This section is from "The Horticulturist, And Journal Of Rural Art And Rural Taste", by P. Barry, A. J. Downing, J. Jay Smith, Peter B. Mead, F. W. Woodward, Henry T. Williams. Also available from Amazon: Horticulturist and Journal of Rural Art and Rural Taste.
Dr. Stephen H. Ward delivered a lecture on this occasion, on "Wardian Cases," of which the following is an abridged report Dr. Ward began by explaining the circumstances which had led his father to adopt air-tight cases for the accommodation of his London window plants. He had placed a chrysalis in a bottle, with a little damp earth, in order to watch its progress towards transformation into a moth; a Fern and a Grass began to vegetate, and, to his surprise, continued to show a healthy appearance, the former on its more perfect development proving one of his favorites, which he had often failed in rearing under ordinary circumstances. On investigating and questioning himself on these appearances, the answers readily presented themselves, inasmuch as all the requirements of nature were contained within the bottle - air, light, and moisture. Many persons had fidlen into the error that Ward's cases were, or ought to be, hermetically sealed; on the contrary, a change of air is frequently necessary; this will imperceptibly occur in the closest made cases, or they would inevitably burst The trough to contain the earth may be made of any materials - earthenware or wood pitched inside; but the best are cine Of all, by far the best were stated to be bell-glasses, which are also admirably adapted for cut flowers, which are long preserved in them, as in the case of a Camellia, which, on one occasion, had retained its beauty for nearly a month.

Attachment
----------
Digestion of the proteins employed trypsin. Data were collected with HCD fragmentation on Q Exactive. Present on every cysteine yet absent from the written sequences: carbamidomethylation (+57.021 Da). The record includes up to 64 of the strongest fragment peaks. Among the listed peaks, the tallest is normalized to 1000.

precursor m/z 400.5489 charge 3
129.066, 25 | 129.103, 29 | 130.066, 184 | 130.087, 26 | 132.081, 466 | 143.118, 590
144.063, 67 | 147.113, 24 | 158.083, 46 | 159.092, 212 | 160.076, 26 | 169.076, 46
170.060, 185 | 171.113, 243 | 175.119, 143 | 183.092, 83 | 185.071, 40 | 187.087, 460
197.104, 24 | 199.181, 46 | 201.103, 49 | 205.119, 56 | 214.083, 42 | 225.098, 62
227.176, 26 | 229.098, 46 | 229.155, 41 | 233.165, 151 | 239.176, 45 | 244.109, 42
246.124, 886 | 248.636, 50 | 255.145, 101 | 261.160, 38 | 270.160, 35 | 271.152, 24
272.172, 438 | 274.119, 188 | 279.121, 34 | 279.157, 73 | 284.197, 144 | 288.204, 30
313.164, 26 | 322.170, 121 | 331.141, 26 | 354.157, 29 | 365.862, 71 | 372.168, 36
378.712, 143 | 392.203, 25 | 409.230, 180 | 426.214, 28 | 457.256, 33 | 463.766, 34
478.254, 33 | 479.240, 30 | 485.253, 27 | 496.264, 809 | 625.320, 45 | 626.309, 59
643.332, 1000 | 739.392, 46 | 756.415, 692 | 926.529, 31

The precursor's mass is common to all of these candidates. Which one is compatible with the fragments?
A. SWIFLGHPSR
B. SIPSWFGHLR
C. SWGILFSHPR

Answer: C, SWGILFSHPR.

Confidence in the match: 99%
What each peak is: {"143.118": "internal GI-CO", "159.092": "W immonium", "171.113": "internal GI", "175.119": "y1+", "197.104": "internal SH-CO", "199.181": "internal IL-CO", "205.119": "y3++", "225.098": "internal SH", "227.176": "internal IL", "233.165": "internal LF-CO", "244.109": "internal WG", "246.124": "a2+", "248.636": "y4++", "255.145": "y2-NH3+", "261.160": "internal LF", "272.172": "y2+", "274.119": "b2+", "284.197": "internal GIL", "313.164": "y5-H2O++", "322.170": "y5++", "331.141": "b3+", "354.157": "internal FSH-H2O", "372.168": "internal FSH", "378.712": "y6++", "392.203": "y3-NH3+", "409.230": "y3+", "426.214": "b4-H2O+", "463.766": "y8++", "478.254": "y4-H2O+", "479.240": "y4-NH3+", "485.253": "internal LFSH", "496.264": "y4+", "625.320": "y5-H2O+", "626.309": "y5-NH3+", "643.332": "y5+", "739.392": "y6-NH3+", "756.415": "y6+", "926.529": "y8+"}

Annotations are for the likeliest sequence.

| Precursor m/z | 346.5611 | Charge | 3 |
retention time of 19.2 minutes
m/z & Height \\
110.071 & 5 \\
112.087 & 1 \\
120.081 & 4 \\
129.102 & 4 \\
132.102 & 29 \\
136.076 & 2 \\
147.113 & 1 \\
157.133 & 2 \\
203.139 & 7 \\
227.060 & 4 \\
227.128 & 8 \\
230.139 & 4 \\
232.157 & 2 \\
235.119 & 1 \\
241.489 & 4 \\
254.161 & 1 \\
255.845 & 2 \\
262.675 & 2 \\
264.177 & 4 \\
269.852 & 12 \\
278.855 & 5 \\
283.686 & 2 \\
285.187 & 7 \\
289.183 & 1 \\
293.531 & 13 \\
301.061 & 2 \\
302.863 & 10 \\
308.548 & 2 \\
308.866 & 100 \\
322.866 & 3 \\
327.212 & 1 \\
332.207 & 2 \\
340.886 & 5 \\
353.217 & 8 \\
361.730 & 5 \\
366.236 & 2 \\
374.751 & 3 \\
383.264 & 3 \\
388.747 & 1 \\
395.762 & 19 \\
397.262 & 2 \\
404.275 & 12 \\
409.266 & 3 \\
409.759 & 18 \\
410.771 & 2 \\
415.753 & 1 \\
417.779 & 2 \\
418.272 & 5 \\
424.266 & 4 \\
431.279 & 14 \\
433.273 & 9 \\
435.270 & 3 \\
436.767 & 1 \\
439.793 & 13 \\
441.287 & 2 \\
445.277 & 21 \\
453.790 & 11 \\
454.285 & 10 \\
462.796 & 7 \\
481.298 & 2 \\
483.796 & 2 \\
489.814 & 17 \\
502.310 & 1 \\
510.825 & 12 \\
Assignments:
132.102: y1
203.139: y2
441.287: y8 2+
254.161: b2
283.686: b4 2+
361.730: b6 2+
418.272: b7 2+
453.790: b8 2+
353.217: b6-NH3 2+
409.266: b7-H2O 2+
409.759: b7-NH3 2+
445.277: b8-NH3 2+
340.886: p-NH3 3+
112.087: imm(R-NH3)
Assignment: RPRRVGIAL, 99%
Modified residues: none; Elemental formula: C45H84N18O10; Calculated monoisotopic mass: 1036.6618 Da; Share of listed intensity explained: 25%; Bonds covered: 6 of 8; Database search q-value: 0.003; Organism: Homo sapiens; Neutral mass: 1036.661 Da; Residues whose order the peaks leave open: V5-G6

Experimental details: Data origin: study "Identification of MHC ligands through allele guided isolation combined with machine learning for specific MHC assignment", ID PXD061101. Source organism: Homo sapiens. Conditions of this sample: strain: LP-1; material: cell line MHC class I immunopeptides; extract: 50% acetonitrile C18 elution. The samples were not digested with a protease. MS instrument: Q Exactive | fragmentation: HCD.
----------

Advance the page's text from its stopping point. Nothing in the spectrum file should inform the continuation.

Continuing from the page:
To size there are no limits - from an ounce phial even to the Crystal Palace itself. The decay of a healthy plant on transmission to a room in town is effected by the .variety of noxious gases, evaporation from dryness of air, frequent and sudden alteration of current vided against by tlie glass case, while the moisture which was raised became condensed on the sides of the glass on occasions of change m the external te\mperature, accumulating and ciescend-ing to the earth, at the bottom becoming more perfectly aerated, and in a state better adapted for stimulating and nourishing the plant. Sc complete is the routine in such a little world, in itself independent of external circumstances, that the old bottle sealed up 19.years since is green with vegetation, though the deposits of Conferva on the inner surface materially disfigure its appearance. This bottle has had no fresh moisture since first closed. The advantages, besides those of mere ornament, were stated to be great - to the poor man in hospitals, treatment of the insane, transportations of plants from one country to another, duration of flowering, to all ranks confined in cities and sick rooms, they were stated to be a blessing.